What Defines A Person's Sense Of Self?

Friday, April 17, 2015

Caroline Casey was 17 years old when she first learned she was visually impaired. Embracing her disability helped nourish her need for self-esteem.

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Scientists Probe Puppy Love

Thursday, April 16, 2015

Research shows the mutual gazing between pooches and people spurs release of a "trust hormone" in both. The results suggest dogs really may love us back.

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Men Strive To Give More To Charity When The Fundraiser Is Cute

Thursday, April 16, 2015

If you're wondering how to get more people to contribute to your online charity drive, consider a photo of you smiling. Even better if you're an attractive woman. Biology is to blame, researchers say.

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Some Doctors Still Dismiss Parents' Concerns About Autism

Wednesday, April 15, 2015

Most children don't get diagnosed with autism until they start school, a study finds, though the signs may be visible much earlier. Earlier diagnosis means more time to get therapy.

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Morning Edition

The All-Work, No-Play Culture Of South Korean Education

Wednesday, April 15, 2015

A new report finds South Korean students feel greater stress than those in any other developed nation. The country is weighing the relentless pressure it places on studying and exams.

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All Things Considered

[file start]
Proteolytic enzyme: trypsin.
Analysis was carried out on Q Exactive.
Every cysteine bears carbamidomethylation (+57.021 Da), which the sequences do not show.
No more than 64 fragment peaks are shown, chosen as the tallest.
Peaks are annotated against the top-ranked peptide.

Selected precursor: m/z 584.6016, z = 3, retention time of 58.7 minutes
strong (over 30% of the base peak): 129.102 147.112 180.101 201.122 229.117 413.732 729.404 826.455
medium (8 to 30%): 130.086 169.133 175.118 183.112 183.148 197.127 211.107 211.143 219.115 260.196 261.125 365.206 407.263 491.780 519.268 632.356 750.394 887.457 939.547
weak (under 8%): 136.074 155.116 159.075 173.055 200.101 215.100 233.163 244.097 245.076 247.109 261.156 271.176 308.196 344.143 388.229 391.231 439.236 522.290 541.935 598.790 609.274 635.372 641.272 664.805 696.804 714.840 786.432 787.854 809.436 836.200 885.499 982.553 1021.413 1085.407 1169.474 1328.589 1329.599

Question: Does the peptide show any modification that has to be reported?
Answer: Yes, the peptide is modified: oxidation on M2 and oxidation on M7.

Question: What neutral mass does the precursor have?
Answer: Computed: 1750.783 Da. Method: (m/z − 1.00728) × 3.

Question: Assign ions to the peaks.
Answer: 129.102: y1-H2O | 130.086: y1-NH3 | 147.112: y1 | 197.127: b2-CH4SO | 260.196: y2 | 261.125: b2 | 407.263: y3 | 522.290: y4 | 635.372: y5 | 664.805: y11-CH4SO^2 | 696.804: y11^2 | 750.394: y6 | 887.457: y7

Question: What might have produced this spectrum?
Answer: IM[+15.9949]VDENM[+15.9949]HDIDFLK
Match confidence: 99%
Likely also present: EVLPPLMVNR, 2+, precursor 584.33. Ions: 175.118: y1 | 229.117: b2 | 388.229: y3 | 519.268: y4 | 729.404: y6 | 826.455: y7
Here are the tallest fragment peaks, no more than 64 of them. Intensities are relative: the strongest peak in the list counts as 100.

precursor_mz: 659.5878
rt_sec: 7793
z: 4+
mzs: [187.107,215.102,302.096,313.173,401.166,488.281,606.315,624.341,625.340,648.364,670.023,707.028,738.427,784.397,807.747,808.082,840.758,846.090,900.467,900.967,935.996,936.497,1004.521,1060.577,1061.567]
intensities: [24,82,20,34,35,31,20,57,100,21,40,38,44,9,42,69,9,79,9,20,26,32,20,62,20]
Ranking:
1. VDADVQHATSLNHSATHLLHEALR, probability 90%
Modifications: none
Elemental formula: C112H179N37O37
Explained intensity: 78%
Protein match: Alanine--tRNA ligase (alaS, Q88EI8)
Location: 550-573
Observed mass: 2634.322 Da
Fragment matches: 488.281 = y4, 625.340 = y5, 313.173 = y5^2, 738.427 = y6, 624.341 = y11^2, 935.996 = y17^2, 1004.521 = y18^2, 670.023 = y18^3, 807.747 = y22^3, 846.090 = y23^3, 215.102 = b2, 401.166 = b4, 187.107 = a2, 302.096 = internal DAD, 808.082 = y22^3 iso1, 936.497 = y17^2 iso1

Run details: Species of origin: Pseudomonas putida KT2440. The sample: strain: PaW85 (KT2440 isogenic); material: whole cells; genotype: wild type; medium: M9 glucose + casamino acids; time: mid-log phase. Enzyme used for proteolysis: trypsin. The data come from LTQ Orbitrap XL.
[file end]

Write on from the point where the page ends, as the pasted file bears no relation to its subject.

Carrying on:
No Rest For Your Sleeping Brain

Tuesday, April 14, 2015

No wonder the brain needs so much energy. The same coordinated activity that allows you to retrieve a specific memory, like what you had for breakfast, continues at rest and even during sleep.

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I Learned The Hard Way That Concussion Isn't Just For The Young

Monday, April 13, 2015

We hear a lot about concussion and kids, but older adults are even more vulnerable to traumatic brain injury. A slip in the kitchen leads one man down the rabbit hole with no clear path out.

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Working Through Depression: Many Stay On The Job, Despite Mental Illness

Sunday, April 12, 2015

Sixteen million Americans had at least one major depressive episode in the past year. Of that number, many struggle with whether and how to talk about their depression in the workplace.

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All Things Considered

Improving Mental Health Via Social Network

Saturday, April 04, 2015

NPR's Arun Rath speaks with Robert Morris, the creator of Panoply. It's a social networking app whose purpose is to help people suffering from clinical depression.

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Men And Women Use Different Scales To Weigh Moral Dilemmas

Friday, April 03, 2015

Would you kill a young Hitler to prevent World War II? Men are more likely to say yes, a study finds, while women weigh the moral cost of murder along with lives saved.